Artistic Lollipops Are Glazed With The Galaxy And More
LIQ NYC is a boutique lollipop maker which turns the delectable balls of candy into edible works of art. The sugary globes feature vivid imprints of the planets, famous portraits and artworks, floral blooms as well as many other psychedelic imagery. The radiant swirl of bright colors and clean images are magical- similar to peering inside a glass sphere screening modern and contemporary art.
The artistic orbs are a unique canvas to portray art, and although it’s longevity dwindles down to the sugar encased goodies, the technique and the perfect reflection of the original art and textures reveal a depth on a truly inspired piece of art. The delicious assortment of lollipops can be viewed and purchased on their Etsy shop.
Northern Lights above Lofoten : The Aurora Borealis or northern lights are familiar visitors to night skies above the village of Reine in the Lofoten Islands, Norway, planet Earth. In this scene, captured from a mountaintop camp site, the auroral curtains do seem to create an eerie tension with the coastal lights though. A modern perspective on the world at night, the stunning image was chosen as the over all winner in The World at Night’s 2016 International Earth and Sky Photo Contest. Selections were made from over 900 entries highlighting the beauty of the night sky and its battle with light pollution. via NASA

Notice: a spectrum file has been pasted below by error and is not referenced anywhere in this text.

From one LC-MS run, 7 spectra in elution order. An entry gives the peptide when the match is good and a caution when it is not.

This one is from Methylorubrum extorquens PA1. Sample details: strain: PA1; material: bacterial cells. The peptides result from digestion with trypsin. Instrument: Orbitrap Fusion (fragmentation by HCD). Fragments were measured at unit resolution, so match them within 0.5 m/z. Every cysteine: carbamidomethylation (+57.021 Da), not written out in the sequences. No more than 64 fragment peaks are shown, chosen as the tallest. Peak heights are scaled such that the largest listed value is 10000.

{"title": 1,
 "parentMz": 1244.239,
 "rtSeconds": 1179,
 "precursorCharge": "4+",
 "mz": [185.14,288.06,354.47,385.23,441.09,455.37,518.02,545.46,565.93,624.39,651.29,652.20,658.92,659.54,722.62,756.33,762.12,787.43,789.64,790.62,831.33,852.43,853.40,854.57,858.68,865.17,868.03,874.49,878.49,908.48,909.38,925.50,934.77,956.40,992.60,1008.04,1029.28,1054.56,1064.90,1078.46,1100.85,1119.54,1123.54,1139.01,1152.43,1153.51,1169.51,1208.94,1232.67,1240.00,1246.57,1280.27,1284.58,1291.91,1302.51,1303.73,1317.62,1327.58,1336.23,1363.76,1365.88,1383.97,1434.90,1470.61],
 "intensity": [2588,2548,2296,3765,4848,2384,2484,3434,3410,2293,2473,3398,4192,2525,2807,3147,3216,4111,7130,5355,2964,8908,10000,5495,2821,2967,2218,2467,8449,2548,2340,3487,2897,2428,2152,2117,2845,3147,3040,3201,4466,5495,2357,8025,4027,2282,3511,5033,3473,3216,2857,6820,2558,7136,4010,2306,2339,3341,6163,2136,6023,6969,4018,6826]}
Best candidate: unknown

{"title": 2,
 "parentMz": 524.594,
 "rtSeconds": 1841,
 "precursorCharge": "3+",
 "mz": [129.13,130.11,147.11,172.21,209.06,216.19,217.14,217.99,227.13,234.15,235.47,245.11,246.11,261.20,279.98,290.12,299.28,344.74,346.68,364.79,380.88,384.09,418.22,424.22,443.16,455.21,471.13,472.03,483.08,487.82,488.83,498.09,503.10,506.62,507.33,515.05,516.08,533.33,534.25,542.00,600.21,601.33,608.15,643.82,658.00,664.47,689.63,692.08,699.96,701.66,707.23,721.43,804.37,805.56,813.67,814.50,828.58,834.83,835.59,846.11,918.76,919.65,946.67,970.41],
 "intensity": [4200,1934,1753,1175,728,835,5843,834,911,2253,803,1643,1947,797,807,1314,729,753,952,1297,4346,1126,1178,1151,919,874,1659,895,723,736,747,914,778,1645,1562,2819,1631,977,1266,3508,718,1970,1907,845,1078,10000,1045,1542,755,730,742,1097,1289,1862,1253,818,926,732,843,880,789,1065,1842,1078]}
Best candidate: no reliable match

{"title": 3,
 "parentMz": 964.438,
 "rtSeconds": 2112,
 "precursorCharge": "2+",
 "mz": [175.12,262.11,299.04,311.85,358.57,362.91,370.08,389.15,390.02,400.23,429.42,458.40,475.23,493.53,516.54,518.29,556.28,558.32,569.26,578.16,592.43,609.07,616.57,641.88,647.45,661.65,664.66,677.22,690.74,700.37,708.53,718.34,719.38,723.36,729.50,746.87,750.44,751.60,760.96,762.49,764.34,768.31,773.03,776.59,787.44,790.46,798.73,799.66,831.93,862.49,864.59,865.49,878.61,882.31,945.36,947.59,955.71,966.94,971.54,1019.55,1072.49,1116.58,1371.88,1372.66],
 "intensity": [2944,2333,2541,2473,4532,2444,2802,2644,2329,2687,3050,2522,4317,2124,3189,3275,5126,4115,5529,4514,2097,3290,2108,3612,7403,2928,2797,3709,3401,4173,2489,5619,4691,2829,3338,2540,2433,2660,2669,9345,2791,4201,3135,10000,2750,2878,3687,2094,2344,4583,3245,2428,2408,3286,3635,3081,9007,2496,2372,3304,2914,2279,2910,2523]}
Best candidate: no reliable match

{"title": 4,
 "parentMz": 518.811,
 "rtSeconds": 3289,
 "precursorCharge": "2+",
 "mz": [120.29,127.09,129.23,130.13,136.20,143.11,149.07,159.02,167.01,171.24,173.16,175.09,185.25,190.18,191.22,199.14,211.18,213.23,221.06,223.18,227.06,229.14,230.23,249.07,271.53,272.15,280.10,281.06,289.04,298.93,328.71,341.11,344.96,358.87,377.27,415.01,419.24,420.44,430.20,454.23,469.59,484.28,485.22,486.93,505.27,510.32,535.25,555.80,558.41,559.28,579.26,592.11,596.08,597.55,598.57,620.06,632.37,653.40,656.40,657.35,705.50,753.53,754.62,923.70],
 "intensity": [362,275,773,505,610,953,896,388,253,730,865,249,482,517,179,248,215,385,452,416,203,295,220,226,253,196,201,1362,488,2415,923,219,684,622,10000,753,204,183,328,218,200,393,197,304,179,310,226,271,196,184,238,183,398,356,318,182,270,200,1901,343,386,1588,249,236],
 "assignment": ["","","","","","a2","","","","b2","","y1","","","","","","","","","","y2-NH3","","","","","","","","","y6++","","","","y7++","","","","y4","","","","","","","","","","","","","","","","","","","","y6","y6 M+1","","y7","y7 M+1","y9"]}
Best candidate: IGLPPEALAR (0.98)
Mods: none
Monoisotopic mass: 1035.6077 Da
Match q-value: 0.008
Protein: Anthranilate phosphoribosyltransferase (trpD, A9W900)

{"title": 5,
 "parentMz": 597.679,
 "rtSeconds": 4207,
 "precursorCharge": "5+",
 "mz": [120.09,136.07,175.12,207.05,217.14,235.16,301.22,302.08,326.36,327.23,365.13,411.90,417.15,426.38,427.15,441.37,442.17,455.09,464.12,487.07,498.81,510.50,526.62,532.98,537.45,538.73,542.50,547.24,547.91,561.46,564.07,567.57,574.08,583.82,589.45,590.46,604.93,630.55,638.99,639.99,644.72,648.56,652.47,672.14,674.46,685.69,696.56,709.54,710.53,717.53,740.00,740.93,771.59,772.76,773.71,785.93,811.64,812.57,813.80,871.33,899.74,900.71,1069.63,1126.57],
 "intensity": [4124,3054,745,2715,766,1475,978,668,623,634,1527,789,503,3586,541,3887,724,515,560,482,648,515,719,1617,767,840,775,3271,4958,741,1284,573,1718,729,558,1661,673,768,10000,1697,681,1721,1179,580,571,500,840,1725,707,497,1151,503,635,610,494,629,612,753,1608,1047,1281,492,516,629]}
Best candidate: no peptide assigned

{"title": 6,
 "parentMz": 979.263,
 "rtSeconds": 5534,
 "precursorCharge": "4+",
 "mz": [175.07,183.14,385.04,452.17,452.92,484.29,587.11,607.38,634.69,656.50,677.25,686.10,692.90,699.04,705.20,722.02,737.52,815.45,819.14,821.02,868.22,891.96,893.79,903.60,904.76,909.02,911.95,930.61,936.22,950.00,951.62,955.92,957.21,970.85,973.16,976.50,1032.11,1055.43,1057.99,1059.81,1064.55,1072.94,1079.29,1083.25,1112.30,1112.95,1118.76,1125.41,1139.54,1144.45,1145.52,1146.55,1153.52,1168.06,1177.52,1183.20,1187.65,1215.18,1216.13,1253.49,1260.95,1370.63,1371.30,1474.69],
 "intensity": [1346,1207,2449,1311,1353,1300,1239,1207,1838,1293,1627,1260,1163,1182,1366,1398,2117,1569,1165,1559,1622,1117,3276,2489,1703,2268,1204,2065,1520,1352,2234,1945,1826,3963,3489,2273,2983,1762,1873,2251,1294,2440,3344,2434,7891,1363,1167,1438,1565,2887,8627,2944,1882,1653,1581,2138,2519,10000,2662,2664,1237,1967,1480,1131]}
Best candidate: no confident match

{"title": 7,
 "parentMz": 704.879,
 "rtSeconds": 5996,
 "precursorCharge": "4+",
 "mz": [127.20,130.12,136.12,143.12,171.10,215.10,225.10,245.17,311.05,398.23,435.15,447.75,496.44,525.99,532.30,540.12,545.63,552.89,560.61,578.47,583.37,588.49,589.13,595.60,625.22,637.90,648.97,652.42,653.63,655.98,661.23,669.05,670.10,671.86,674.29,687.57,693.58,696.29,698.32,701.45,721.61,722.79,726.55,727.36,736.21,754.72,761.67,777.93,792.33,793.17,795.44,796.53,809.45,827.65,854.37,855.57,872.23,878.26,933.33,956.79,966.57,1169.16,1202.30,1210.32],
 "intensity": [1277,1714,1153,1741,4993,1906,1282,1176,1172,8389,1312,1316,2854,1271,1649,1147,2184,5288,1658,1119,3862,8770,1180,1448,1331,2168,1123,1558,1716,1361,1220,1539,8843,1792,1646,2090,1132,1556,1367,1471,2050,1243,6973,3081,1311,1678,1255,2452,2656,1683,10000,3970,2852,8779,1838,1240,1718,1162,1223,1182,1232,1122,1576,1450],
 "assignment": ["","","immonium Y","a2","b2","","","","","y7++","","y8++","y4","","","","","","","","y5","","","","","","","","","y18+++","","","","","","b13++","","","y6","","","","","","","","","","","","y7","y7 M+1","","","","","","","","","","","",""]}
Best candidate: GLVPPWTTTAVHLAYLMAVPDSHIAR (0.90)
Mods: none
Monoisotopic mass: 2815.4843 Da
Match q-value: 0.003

“The map shows a variety of colorful cloud features, including parallel reddish-brown and white bands, the Great Red Spot, multi-lobed chaotic regions, white ovals and many small vortices. Many clouds appear in streaks and waves due to continual stretching and folding by Jupiter’s winds and turbulence. The bluish-gray features along the north edge of the central bright band are equatorial “hot spots,” meteorological systems such as the one entered by NASA’s Galileo probe. Small bright spots within the orange band north of the equator are lightning-bearing thunderstorms. The polar region shown here is less clearly visible because Cassini viewed it at an angle and through thicker atmospheric haze.”
Are stars better appreciated for their art after they die? Actually, stars usually create their most artistic displays as they die. In the case of low-mass stars like our Sun and M2-9 pictured above, the stars transform themselves from normal stars to white dwarfs by casting off their outer gaseous envelopes. The expended gas frequently forms an impressive display called a planetary nebula that fades gradually over thousands of years.
M2-9, a butterfly planetary nebula 2100 light-years away shown in representative colors, has wings that tell a strange but incomplete tale. In the center, two stars orbit inside a gaseous disk 10 times the orbit of Pluto. The expelled envelope of the dying star breaks out from the disk creating the bipolar appearance. Much remains unknown about the physical processes that cause planetary nebulae.